All season long the Franklin Regional boys basketball team has dealt with adversity.
In a tough Class AAAA Section 2 race, few observers believed they would finish second competing against the likes of Fox Chapel Area, Plum, Gateway, Central Catholic and McKeesport Area.
Even fewer thought they would make it to the WPIAL quarterfinals.
Well ... not many people outside the Panthers locker room thought so.
"I don't think we were a team that early in the season our name was brought up a lot," Panthers coach Brad Midgley said. "For the most part we felt that we had a good year and stayed the course. We knew it wasn't [the type of] a section where you could go undefeated. We have gotten better and got a strong finish and hope to keep it going."
The Panthers are one of eight Class AAAA teams remaining after their first round, 71-59, win against Seneca Valley last Saturday. The playoff win was the first one experienced by this group of Panthers.
"I think it gave us a lot of confidence," Midgley said. "Going into the game, it is a territory you are not used to. To go into that kind of atmosphere and perform and deal with adversity, it did us a lot of good.
"I am sure they were nervous and had some anxiety. We went through our goals and prepared them as much as we could."
The Panthers and Raiders were even for 24 of the 32 minutes in regulation, but it was the adjustments in the second quarter that broke the game wide open. The Panthers outscored the Raiders 15-5 in the frame, including a 13-0 run, and never looked back.
"We focused a little more on keeping the guys in front of us," Midgley said. "We switched from a zone to a man. Our big guys did a great job of coming down and collapsing to create turnovers, which turned into easy offense."
The Panthers got balanced scoring with four guys in double figures led by junior Matt Fisch's 18 points.
"We do a pretty good job sharing the ball," Midgley said. "We don't need one person to score 25 or 30 points for us. We have good balance. Different guys are going to step up on different nights."
The Panthers are going to need more of the same if they want to knock of the No. 2 seed Hampton Talbots on Saturday. The Talbots easily disposed of Peters Township in the first round, 61-26.
"They are obviously a very good team," Midgley said. "You can tell from the scores of their games this year. They are an experienced group. We scrimmage them every year before the season so we are familiar with them."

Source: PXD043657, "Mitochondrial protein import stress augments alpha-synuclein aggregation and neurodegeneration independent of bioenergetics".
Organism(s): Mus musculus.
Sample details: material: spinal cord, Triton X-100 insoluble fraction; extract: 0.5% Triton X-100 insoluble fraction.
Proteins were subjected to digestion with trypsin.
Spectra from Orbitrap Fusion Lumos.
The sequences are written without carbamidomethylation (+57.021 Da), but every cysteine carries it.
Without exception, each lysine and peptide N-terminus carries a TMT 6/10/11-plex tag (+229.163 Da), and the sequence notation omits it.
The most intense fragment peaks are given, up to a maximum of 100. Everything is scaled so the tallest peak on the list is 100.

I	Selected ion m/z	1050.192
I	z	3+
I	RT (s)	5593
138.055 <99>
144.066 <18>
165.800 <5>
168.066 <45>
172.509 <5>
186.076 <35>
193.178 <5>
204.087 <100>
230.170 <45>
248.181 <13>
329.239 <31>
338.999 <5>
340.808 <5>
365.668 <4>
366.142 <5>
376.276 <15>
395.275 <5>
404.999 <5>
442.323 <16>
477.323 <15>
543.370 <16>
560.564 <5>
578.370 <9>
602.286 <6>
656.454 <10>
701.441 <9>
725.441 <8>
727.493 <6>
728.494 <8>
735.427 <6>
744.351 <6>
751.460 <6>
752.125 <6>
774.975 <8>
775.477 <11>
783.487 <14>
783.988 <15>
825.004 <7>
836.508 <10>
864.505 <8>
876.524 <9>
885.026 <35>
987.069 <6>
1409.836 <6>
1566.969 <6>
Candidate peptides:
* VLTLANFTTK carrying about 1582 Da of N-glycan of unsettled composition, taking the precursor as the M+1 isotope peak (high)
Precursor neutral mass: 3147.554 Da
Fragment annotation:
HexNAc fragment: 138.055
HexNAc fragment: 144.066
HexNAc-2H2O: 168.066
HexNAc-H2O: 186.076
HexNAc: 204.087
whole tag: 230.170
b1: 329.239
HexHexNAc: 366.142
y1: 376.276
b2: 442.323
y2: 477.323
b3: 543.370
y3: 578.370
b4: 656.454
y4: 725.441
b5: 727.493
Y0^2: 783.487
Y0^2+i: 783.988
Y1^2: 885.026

Even with the familiarity, the Panthers know they need to execute and take care of the basketball in order to win this game. The key aspect for Midgley's squad is going to be how they handle Hampton's pressing defense.
"We have to handle the pressure," Midgley said. "They do a great job on creating havoc and turnovers. Once you beat that pressure, it can create some opportunities on offense. We are going to make plays as much as we can."
Although the Panthers may be undersized, their effort is going to have to be at an all-time high on defense to limit Hampton's opportunities.
"I definitely feel we need to take advantage of the opportunities that are given to us," Midgley said. "Whoever is taking care of them on defense needs to capitalize and hopefully we will have another balanced effort."
"We need to execute with some of their screenings and limit them to one shot. We need to do our job boxing out to limit their points as much as we can."
Even though the Luther twins -- Ryan, a 6-foot-8 Pitt recruit, and 6-6 Collin -- receive most of the media coverage for the Talbots, the Panthers know they can't solely zero in on those two in order to win the game.
"Collin and Ryan get a lot of press but you can't focus on one guy too much," Midgley said. "Everyone who sees them play knows they are balanced. We need to play good team defense and that will hopefully give us a chance."
One thing the Panthers have done a lot of lately that will work to their advantage is winning. The last time the Panthers were on the losing end of a game was on Jan. 21 at Fox Chapel. That is seven consecutive wins and the Panthers are fairly confident they can change that to eight on Saturday.
"I think all the guys on the team believe that things have clicked and we are hitting our stride," Midgley said.
"There is a lot of adversity in each individual game. The outcome is based on how you adjust and we have done a good job with that."